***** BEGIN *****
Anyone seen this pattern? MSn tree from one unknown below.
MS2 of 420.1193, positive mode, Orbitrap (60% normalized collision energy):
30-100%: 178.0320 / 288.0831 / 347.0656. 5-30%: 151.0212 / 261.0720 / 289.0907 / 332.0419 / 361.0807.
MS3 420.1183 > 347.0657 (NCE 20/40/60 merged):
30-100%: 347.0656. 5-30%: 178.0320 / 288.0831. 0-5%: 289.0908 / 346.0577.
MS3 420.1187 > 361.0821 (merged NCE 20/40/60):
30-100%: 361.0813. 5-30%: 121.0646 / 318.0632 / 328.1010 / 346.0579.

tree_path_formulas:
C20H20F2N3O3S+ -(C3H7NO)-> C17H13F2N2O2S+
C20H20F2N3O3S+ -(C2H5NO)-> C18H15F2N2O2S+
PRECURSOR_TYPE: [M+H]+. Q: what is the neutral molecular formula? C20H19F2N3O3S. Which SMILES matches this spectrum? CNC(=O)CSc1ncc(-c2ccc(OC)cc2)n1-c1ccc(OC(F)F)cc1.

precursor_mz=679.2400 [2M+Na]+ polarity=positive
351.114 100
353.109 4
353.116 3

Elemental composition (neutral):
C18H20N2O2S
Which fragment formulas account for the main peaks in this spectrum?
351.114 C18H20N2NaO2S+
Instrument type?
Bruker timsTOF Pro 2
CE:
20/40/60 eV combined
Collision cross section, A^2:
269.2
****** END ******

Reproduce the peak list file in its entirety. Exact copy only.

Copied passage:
Anyone seen this pattern? MSn tree from one unknown below.
MS2 of 420.1193, positive mode, Orbitrap (60% normalized collision energy):
30-100%: 178.0320 / 288.0831 / 347.0656. 5-30%: 151.0212 / 261.0720 / 289.0907 / 332.0419 / 361.0807.
MS3 420.1183 > 347.0657 (NCE 20/40/60 merged):
30-100%: 347.0656. 5-30%: 178.0320 / 288.0831. 0-5%: 289.0908 / 346.0577.
MS3 420.1187 > 361.0821 (merged NCE 20/40/60):
30-100%: 361.0813. 5-30%: 121.0646 / 318.0632 / 328.1010 / 346.0579.

tree_path_formulas:
C20H20F2N3O3S+ -(C3H7NO)-> C17H13F2N2O2S+
C20H20F2N3O3S+ -(C2H5NO)-> C18H15F2N2O2S+
PRECURSOR_TYPE: [M+H]+. Q: what is the neutral molecular formula? C20H19F2N3O3S. Which SMILES matches this spectrum? CNC(=O)CSc1ncc(-c2ccc(OC)cc2)n1-c1ccc(OC(F)F)cc1.

precursor_mz=679.2400 [2M+Na]+ polarity=positive
351.114 100
353.109 4
353.116 3

Elemental composition (neutral):
C18H20N2O2S
Which fragment formulas account for the main peaks in this spectrum?
351.114 C18H20N2NaO2S+
Instrument type?
Bruker timsTOF Pro 2
CE:
20/40/60 eV combined
Collision cross section, A^2:
269.2